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Posted by Larry Doyle on March 21, 2009 10:07 AM |

Our economy, markets, and global finance are impacted by a wide array of factors. While various analysts will focus on the differing magnitudes of a variety of these factors, I know of nobody who would not say that ultimately the greatest factor of all is “confidence”. While there is a monthly Consumer Confidence Survey generated by the University of Michigan, confidence is not measured by hard data.

Regrettably, we are currently suffering a crisis of confidence. The crowd in Washington has not helped instill confidence with its scattered approach to legislation and policy.

Over and above the problems in Washington, our global economy is suffering from increasing protectionist measures. Our current administration may talk about free trade and open markets, but their actions speak otherwise. Those actions impact global confidence. Other countries and regions are equally guilty of the same issues.

One of our Thought Leaders, Robert J. Shiller, writes about Winning the Confidence Game. Shiller writes about the global experience pre- and post-WWII. While we certainly do not need the pain, suffering and economic deprivation from global military strife, we do need the leadership across regions to work our way through this economic turmoil. Will we see this leadership at the G-20 conference in early April?

Shiller promotes the concept that global governments have not provided sufficient fiscal stimulus in the face of this economic meltdown. I am by no means a major proponent of Keynsian principles promoting the need for massive government intervention during times of economic stress. I am a major proponent, though, of strong, principled, unselfish governmental leadership.

Investors in global markets vote with capital everyday. While a few markets and currencies have held up relatively well, many markets – including the U.S. – are uninspired by much of the leadership on display.

As a result, no confidence.


  • lizzy

    Reading Shiller’s article was interesting. I wasn’t too familiar with the Marshall Plan. I don’t see any confidence coming from a program Obama might propose; he is too much the con man. It is difficult to allocate money for foreign aid when things seem to be crumbling here. We might feel better if we could get rid of Obama with a “no confidence” vote as they do in some parliamentary systems. We have been living in a time of plenty here; gradually our incomes were reduced and we tried to maintain our consumption with credit. As I think about this crisis I can live comfortably on much less so perhaps I will be consuming less.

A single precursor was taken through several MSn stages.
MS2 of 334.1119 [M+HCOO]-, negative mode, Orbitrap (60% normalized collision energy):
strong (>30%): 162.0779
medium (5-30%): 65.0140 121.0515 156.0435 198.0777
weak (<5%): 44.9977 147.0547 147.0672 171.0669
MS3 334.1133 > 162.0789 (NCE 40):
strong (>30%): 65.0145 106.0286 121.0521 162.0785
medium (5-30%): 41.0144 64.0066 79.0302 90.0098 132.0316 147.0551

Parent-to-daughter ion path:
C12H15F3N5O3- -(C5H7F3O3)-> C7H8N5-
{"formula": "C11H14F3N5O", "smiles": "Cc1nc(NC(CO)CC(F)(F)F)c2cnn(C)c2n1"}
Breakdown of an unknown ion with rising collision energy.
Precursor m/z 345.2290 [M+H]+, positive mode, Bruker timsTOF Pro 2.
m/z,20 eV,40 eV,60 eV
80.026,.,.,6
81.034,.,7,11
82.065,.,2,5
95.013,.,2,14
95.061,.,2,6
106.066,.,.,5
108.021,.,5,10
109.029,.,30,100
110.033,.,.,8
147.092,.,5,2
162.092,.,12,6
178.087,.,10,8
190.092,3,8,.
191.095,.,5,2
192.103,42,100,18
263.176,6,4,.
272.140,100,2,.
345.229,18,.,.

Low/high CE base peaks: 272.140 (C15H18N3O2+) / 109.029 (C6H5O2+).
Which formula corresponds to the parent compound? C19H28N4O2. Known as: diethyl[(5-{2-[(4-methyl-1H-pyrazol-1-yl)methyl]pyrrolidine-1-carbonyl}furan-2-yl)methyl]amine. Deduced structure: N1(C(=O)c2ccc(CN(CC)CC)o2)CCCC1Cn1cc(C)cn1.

• Larry Doyle

    No doubt we will all have to adjust.

    I am not sure as a country and society that we have come to grips with the need to sacrifice. Sacrifice takes discipline. I am not sure we have enough of that.

    I certainly do not think we have enough discipline in Washington. Both sides have shown themselves to be, “now its our turn to take as much as we can as quickly as we can.” I view the Obama proposals and plans very much in that camp as opposed to displaying discipline. I think the markets here and abroad are saying the same thing.

  • TeakWoodKite

    LD A while back i asked about “pent-up demand”…

    The widespread impression that there was such pent-up demand also led people to believe that there could not be another depression.

    Only problem is people should not confuse faith for risk.

    Of interest to me is the constant tug of war between global and national economies. I see it as the global economic
    “vascular” system that is suffering from any number of maladies born of a chronically poor diet and lack of exercise.

    Protectionism is occurring within the global economy as well as the national economies of the world.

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